As of April 2020, Sweden is the seventh-happiest country in the world. And it’s no wonder! Its residents enjoy one of the highest standards of living on the planet with low unemployment, one of the world’s longest life expectancies (80.6 for men; 84.1 for women), a commitment to caring for the environment, and a strong sense of community. Ninety-one percent of Swedes agreed that they know ‘someone they could rely on in a time of need.’
Plus, there’s ABBA.
Which is all very sweet and life-affirming. But also raises the question: Why are Swedish novels so murdery?!
The answer to the riddle lies in the question itself. Sweden — and, really, all of Scandinavia — is a happy, outdoorsy place. (More than 50% of the country is covered in forest, and there are 100,000 lakes.) There’s a commitment to tradition, including robust celebrations of both the dark of Christmas and the light of Midsommar. The population is well-educated, friendly, content, and always down to eat a cardamom bun while taking a minute to talk about life.
So when violence strikes a community — whether it’s in the capital city of Stockholm or a fishing village along the coast — it’s shocking because it happened in this near-utopian version of the world.
The contrast between the before (idyllic, bathed in golden sunshine or pure, white snow) and the after (dark, bleak, and icy) is impossible to resist — at least on the page.
In this episode, we discuss everything that makes Sweden one of the happiest and most liberal places on Earth. Then we share the books that transported us there: a historical novel steeped in royal intrigue, a coming-of-age story rich with atmosphere (and food), and examples of excellent Scandi noir, including a classic of the genre set on a bleak island, a twisty whodunnit in an isolated village, and a missing-persons case set in the forest during Midsommar.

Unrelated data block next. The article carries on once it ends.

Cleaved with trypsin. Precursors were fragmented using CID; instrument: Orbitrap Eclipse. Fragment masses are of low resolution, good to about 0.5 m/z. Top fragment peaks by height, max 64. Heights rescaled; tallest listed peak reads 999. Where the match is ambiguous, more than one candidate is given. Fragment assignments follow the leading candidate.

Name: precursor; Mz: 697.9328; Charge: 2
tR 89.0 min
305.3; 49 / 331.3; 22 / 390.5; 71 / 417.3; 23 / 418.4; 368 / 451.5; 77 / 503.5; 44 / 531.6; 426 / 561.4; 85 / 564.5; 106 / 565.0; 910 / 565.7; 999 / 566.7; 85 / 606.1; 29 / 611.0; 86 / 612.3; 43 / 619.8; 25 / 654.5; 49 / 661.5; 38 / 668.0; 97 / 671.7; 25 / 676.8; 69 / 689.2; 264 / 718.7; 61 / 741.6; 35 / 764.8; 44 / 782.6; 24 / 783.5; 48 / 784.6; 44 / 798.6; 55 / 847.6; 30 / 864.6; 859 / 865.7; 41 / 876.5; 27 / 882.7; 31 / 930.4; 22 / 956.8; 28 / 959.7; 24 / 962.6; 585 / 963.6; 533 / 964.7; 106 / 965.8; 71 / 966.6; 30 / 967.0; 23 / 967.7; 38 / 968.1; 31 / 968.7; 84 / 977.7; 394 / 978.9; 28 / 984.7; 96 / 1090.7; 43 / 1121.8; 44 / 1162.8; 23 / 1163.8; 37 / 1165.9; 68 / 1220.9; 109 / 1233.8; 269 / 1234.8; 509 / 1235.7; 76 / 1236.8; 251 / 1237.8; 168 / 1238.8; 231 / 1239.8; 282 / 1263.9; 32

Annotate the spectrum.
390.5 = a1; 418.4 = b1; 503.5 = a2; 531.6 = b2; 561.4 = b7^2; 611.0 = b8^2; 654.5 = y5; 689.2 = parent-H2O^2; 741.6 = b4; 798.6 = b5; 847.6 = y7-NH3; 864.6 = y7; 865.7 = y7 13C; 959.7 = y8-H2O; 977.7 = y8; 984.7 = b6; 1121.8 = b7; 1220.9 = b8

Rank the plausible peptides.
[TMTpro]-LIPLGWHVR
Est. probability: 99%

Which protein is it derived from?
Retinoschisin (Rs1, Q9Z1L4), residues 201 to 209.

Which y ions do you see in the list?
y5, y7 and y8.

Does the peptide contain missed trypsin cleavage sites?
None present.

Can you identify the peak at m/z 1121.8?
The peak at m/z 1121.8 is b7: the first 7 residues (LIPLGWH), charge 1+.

Read the full transcript of Episode 10: Sweden.
Aifur Restaurant: This is the Viking restaurant we mentioned at the top of the show. Highly recommended for a super-fun night. See the menu and make a reservation on the Aifur web site.
The Vasa Museum: Though not directly related to books, the Vasa Museum is rich with stories and a strong sense of life in Sweden in the 17th-century. Everything you need to visit is on the Vasa Museum web site.
World Happiness Report: Here’s the 2020 version of the World Happiness Report with Sweden at #7.
Swedish music: As promised, here some of the catchiest Swedish pop exports, so you can host a dance party at your place.
IKEA Billy Bookshelf: An IKEA Billy bookshelf is sold somewhere in the world every five seconds.
Midsommar trailer: It is our understanding that Midsommar celebrations are generally more festive and way less murdery than this.
Fabrique Bakery: This is where we enjoyed our first official fika experience in Stockholm. Highly recommended. Visit the Fabrique web site for hours and location.
Icehotel: Now on our wish list: a night at the Icehotel.
Donald Duck Christmas Special: The annual Christmas tradition in Sweden:
Cool online goodies associated with the The Stockholm Octavo: Author Karen Engelmann has put together a walking tour of the locations in her novel, a reading guide, and Mrs. Sparrow’s Guide to the Octavo. Get all the extras on her web site.
The language of hand fans: Hand fans play a significant role in The Stockholm Octavo; here are a bunch of links if you want to fall down the rabbit hole.
Will Dean in Sweden: The author of the Tuva Moodyson series lives in a cabin the Swedish forest with his very St. Bernard Bernie. In this interview, he talks about the settings of his books. And this video gives you a look at the beautiful woods, his writing cabin, and Bernie:
The Codex Gigas, a.k.a., the Devil’s Bible: Blog post coming soon with the whole story, but here’s a sneak peek.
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Top image courtesy of David Becker.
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